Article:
Wake in Fright (1971), one of the seminal works of the New Australian cinema of the seventies, is a brutal, blackly funny thriller of an urban schoolteacher (Gary Bond) posted to the Australian Outback, which is a sun-blasted nightmare as far as he’s concerned. He can’t leave fast enough when his Christmas vacation arrives, but his veneer of culture crumbles when he gets stranded in the grimy mining town of Bundanyabba (or just “the Yabba,” as the locals call their little slice of hell), where he unravels in non-stop drink and nocturnal kangaroo hunts.
The educated, well-spoken character looks like easy prey to the hard-drinking roughnecks and derelicts of the town but this isn’t an Aussie Deliverance. He’s a willing participant in his self-degradation in this lost weekend, and the darkly comic chain of events that keep him stuck the Yabba looks less like a cruel joke by a trickster god and more like a hard lesson in self-awareness. Under all that hubris and arrogance is just another animal acting on base instinct.
The raw, sweaty 1971 film is not a pretty portrayal of life in the outback, where men are crude, hard-drinking mates with no ambition beyond rough-house fun, and it was a flop Australia, but it was critically well received and brought more attention to the nascent Australian film culture. Director Ted Kotcheff is Canadian, its two featured stars (Gary Bond and Donald Pleasance) British, and its producers an international collection, but the self-aware sensibility is unique and impressive and even a little affectionate—the locals (including an impossibly young and beautiful Jack Thompson) are as generous and accepting as they are coarse and raw—and it became an influence on the work of Bruce Beresford, Peter Weir and others.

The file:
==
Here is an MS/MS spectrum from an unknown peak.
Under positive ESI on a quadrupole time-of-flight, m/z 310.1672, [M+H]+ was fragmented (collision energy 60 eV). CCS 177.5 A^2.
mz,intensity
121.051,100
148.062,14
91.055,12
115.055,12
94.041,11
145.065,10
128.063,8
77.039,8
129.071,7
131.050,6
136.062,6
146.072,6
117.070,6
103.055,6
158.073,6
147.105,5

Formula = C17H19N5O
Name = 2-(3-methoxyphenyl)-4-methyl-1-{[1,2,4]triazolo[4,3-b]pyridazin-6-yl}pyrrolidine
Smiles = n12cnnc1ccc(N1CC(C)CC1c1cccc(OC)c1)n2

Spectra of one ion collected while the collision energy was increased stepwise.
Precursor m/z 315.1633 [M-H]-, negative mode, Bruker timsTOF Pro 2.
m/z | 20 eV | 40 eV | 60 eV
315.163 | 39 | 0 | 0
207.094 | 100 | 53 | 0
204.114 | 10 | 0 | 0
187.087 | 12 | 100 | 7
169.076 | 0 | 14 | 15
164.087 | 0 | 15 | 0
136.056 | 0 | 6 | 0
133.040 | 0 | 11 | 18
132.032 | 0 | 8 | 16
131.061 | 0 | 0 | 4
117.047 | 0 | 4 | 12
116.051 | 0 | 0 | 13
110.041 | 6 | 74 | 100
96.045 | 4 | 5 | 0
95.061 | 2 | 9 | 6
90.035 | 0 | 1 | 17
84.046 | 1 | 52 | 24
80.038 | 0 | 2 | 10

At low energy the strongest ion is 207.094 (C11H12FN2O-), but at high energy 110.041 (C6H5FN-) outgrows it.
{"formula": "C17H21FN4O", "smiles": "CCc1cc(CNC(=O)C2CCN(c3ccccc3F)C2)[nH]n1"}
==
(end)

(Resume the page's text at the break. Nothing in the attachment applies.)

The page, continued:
The film all but disappeared and was thought lost for years until a print was discovered in a film depot in Pittsburgh, and the film was restored by the National Film and Sound Archive in Australia and given a revival release in the U.S. by Drafthouse Films.
The Blu-ray and DVD from Image is presented in partnership with Drafthouse. Both formats feature commentary by director Ted Kotcheff and editor Anthony Buckley, a Q&A with Kotcheff from the film’s showing at the 2009 Toronto Film Festival, the new retrospective featurette “To the Yabba and Back,” and archival clips about the film’s production and recovery, plus a booklet with notes on the film and its recovery and restoration. Also includes a bonus digital copy, which can be downloaded from the Drafthouse website.